[Pw_forum] dipole moment calculation

Aihua Zhang zah7903 at gmail.com
Wed Mar 11 05:24:38 CET 2009

Dear Giovanni and Paolo,

Thank you very much for kind replies. I have reproduced Giovanni's result
with tefield option and with the water molecule at origin. When the molecule
is away from origin, weird results are produced. I look through the code in
add_efield.f90 and compute_dip.f90. I think I found some possible bugs in
them. The first one is not vital. In add_efield.f90, the variable, first, is
set to false at the very begin of the subroutine. But this variable is used
afterwards with an obvious intention that it should be true for the first
time when the subroutine is called. With this small bug, the output of the
sawlike potential setup is missing if the varialble, dipfield, is also true.
The second possible bug is in compute_dip.f90, where r and r in rho(r) seem
dismatch when calculating the electronic dipole. After matching r with
rho(r) in the code, the reasonable identical results are obtains, i.e. the
calculated dipole and total energy are independent of where the molecule is
put in the supercell.

I have only limited understanding of MTP. If I understand correctly, it is
emphasized that the convectional definition of polarization (P=\int r rho(r)
d^3r) is ill-behaved for periodic system and only the change of P is
meaningful. So is it a proper way to calculate static dipols with lberry and
lelfield? BTW, what is the difference and relationship between lberry and
lelfield, both dealing with MTP? Since the tefield approach is rather
straighforward to me and produce reasonable result, I would stick to it for
the time being.

Best regards


On Wed, Mar 11, 2009 at 3:28 AM, <umari at democritos.it> wrote:

> Dear Zhang,
> > I tried a test calculation of the dipole moment of water. The water
> molecule
> > is put into a 20 a.u. ^3 box. The relevant setting are
> >
> > lelfield = .true.
> > efield = 0.01
> >
> > In the output file, it reports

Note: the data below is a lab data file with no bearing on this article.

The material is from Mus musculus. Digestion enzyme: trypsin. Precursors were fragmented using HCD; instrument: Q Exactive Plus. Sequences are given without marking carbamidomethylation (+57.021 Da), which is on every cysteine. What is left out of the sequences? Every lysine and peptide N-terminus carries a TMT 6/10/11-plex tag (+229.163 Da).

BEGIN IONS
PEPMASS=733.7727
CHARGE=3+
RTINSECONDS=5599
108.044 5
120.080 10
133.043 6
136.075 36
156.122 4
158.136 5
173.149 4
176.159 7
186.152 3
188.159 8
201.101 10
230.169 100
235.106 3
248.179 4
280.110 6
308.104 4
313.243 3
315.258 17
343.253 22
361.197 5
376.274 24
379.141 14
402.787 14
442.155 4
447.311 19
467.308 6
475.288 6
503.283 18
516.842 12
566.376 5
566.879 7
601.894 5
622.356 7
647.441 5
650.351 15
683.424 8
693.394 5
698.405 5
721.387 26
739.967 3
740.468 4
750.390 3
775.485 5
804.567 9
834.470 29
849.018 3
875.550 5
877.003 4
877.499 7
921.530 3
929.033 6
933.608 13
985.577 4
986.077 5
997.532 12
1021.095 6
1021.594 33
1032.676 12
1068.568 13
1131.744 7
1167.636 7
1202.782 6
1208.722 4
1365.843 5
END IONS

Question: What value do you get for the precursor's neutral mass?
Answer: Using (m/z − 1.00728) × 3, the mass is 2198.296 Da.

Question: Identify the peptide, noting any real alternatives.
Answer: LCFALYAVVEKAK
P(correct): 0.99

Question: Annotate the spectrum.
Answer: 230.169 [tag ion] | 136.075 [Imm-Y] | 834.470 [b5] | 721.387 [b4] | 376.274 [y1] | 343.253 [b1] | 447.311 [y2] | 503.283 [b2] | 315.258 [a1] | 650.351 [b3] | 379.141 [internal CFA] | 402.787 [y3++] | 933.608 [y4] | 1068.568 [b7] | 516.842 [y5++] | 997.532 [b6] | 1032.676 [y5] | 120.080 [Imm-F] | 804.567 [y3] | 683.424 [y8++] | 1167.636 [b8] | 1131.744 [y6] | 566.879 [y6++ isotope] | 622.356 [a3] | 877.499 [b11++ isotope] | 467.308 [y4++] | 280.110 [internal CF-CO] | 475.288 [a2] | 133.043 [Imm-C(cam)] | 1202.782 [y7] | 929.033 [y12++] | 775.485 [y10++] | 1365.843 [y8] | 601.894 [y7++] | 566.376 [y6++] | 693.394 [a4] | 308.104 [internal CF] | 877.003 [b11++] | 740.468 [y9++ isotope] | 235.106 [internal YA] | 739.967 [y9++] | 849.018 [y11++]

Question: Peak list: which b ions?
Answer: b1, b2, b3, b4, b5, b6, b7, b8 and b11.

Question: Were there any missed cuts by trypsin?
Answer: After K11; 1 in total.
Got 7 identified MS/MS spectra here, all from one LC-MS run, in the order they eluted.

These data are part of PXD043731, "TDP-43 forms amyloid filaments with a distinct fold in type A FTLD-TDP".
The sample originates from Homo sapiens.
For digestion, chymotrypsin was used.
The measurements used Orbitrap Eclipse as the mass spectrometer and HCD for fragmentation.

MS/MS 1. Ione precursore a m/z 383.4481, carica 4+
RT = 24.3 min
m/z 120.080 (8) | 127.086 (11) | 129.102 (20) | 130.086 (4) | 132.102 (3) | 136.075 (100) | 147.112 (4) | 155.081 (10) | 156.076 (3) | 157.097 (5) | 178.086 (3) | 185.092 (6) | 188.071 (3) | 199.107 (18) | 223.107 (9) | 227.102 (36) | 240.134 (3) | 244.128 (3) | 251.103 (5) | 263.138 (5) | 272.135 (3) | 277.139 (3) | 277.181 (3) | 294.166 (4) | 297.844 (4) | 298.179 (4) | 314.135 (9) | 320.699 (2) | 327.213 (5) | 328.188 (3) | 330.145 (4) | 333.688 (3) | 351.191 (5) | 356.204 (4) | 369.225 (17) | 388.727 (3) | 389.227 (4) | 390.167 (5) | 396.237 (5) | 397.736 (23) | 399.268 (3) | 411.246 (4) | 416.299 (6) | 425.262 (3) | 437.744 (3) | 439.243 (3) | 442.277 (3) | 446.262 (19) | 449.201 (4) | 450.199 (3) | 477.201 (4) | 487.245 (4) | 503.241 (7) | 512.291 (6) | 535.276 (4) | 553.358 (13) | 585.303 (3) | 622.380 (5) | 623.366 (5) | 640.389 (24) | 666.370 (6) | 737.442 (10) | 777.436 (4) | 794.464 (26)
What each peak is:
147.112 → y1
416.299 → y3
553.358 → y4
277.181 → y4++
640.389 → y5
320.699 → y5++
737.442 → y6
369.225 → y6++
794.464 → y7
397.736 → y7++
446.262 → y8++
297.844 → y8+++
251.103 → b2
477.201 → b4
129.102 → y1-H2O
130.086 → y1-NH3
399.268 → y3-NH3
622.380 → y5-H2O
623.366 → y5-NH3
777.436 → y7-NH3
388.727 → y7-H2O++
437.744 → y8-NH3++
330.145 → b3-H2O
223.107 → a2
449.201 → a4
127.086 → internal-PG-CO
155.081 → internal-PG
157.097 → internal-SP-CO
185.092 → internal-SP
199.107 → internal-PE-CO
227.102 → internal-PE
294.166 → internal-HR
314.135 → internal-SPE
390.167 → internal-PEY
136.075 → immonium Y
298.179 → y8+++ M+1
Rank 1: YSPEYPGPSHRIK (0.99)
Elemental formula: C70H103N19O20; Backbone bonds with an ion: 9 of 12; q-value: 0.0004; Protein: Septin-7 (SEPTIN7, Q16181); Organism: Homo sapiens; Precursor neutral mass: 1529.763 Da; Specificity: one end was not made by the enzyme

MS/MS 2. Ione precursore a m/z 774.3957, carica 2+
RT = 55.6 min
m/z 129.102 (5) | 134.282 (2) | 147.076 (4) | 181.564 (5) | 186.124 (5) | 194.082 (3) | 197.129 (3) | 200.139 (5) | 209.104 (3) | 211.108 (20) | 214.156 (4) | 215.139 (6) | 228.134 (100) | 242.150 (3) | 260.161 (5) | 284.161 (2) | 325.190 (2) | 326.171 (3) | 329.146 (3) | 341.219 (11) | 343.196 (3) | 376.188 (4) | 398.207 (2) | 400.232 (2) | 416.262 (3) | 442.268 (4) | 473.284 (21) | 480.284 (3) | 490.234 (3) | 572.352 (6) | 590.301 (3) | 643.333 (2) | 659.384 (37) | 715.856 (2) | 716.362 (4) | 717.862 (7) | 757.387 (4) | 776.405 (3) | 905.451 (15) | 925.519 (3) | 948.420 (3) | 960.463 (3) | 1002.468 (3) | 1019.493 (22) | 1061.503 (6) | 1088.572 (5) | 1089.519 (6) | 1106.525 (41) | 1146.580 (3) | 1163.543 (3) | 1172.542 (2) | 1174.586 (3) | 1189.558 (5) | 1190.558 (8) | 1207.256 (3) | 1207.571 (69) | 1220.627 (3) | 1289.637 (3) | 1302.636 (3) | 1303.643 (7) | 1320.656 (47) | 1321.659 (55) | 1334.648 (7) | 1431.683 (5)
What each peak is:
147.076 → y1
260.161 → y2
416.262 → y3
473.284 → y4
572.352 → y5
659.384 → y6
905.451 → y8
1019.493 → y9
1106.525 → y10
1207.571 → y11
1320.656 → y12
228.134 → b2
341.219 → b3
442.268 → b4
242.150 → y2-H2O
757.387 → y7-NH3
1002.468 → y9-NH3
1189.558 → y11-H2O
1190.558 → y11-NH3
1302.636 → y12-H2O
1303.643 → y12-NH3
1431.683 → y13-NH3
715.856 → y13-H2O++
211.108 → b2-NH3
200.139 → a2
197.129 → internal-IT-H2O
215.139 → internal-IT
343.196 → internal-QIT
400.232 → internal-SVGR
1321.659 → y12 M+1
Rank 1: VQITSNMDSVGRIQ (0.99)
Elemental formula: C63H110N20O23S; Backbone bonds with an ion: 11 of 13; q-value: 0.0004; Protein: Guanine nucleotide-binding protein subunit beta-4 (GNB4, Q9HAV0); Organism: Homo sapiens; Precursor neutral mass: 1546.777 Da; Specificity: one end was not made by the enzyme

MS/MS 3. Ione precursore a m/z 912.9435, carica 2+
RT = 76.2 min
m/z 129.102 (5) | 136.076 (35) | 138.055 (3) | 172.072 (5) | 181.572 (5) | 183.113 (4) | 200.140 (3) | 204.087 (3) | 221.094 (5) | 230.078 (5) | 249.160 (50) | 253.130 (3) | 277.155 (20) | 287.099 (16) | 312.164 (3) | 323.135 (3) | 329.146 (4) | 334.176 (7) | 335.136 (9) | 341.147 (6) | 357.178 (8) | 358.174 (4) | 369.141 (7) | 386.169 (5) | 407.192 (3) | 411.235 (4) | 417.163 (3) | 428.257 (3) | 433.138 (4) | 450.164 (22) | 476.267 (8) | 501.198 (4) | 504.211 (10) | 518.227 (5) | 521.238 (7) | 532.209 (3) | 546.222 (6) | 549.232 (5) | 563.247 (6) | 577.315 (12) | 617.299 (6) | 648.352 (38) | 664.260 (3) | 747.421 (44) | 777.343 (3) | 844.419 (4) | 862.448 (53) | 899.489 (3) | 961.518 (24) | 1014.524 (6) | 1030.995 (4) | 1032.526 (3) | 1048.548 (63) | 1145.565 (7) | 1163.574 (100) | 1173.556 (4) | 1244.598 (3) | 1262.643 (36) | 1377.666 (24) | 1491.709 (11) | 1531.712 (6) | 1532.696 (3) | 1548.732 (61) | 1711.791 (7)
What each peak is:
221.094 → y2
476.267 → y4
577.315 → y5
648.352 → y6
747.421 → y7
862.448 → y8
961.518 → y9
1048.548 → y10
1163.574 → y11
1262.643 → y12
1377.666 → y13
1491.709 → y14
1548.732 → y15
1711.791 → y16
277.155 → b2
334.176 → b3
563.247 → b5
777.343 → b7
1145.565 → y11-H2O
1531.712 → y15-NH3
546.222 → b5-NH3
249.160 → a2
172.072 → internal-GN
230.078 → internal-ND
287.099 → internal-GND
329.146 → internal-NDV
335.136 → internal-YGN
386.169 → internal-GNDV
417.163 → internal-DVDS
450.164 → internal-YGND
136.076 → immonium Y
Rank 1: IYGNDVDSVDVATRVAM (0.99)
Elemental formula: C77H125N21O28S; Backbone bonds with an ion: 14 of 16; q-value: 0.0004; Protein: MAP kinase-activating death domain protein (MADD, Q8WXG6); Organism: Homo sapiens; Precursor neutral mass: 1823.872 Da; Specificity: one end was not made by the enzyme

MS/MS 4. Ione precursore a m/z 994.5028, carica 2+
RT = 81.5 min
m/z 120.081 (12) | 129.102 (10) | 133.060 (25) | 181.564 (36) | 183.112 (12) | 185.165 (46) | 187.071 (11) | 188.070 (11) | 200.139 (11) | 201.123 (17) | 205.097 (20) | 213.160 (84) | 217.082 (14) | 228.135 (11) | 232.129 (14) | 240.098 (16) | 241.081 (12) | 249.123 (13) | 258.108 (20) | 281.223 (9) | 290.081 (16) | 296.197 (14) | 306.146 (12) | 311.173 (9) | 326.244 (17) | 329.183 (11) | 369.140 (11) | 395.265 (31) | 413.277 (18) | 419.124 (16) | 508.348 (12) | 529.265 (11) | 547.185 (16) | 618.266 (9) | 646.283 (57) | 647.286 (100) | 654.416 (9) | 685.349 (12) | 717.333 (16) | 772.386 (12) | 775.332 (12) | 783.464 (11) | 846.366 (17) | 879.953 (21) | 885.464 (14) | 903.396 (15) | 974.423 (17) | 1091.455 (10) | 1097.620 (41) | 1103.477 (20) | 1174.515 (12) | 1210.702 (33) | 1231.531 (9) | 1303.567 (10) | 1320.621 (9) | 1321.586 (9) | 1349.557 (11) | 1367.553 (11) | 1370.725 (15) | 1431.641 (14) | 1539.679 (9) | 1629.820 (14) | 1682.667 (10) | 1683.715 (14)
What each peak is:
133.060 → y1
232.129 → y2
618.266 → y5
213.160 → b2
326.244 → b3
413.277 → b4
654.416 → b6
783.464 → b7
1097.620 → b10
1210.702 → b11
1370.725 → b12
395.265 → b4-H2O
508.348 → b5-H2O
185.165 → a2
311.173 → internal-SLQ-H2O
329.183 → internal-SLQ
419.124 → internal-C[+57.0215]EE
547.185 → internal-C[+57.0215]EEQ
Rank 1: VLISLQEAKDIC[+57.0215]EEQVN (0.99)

> >
> >     Electronic Dipole per cell (a.u.)   -1.921145549061207
> >     Ionic Dipole per cell (a.u.)    116.1997104738884
> > How is Electronic Dipole defined here? By looking into the source code,
> > Ionic Dipole is defined as in textbook. I also notice that total energy
> > difference with respect to zero-electric-field system is approximately
> equal
> > to (Electronic Dipole + Ionic Dipole) * Efield. But Electronic Dipole
> hardly
> > resembles the experimental dipole of water, which is about 1.85 D. Could
> > anyone explain a bit about these quantities? Thank you!!
> >
> > Zhang
> The option lelfield turns on the calculation of the electronic and
> ionic dipoles under the presence of an electric field.
> While the electronic dipole is calculated through the modern theory of
> the polarization formalism (MTP) which is valid also for
> periodic systems, the reported ionic dipole is given using the simple
> textbook formula. This is correct if you want to calculate  dipole
> differences (e.g. after a structural relaxation or after  the application
> of an electric field) but does not give directly the dipole of an
> isolated molecule. For calculating this, the ionic dipole should be
> calculated consistently through a MTP-like
> formalism:
> e.g.
>  zeta_tot=0.d0
>  DO na=1,nat
>      zeta_tot=zeta_tot+(0.d0,1.d0)*tau(pdir,na)*tpi*zv(ityp(na))
>  pola_ion=dimag(log(exp(zeta_tot)))
>  pola_ion=pola_ion*dsqrt(2.d0)/tpiba*dkfact
>  write(stdout,*) "    Ionic Dipole per cell (a.u.)",pola_ion
> Note that Ry atomic units are used and to compare with Hartree atomic units
> you should divide by a factor sqrt(2)
> Best regards,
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Research Fellow,
Dept. of Physics, National Univ. of Singapore
10 Kent Ridge Crescent, Singapore, 119260
Tel: +65 6516 7844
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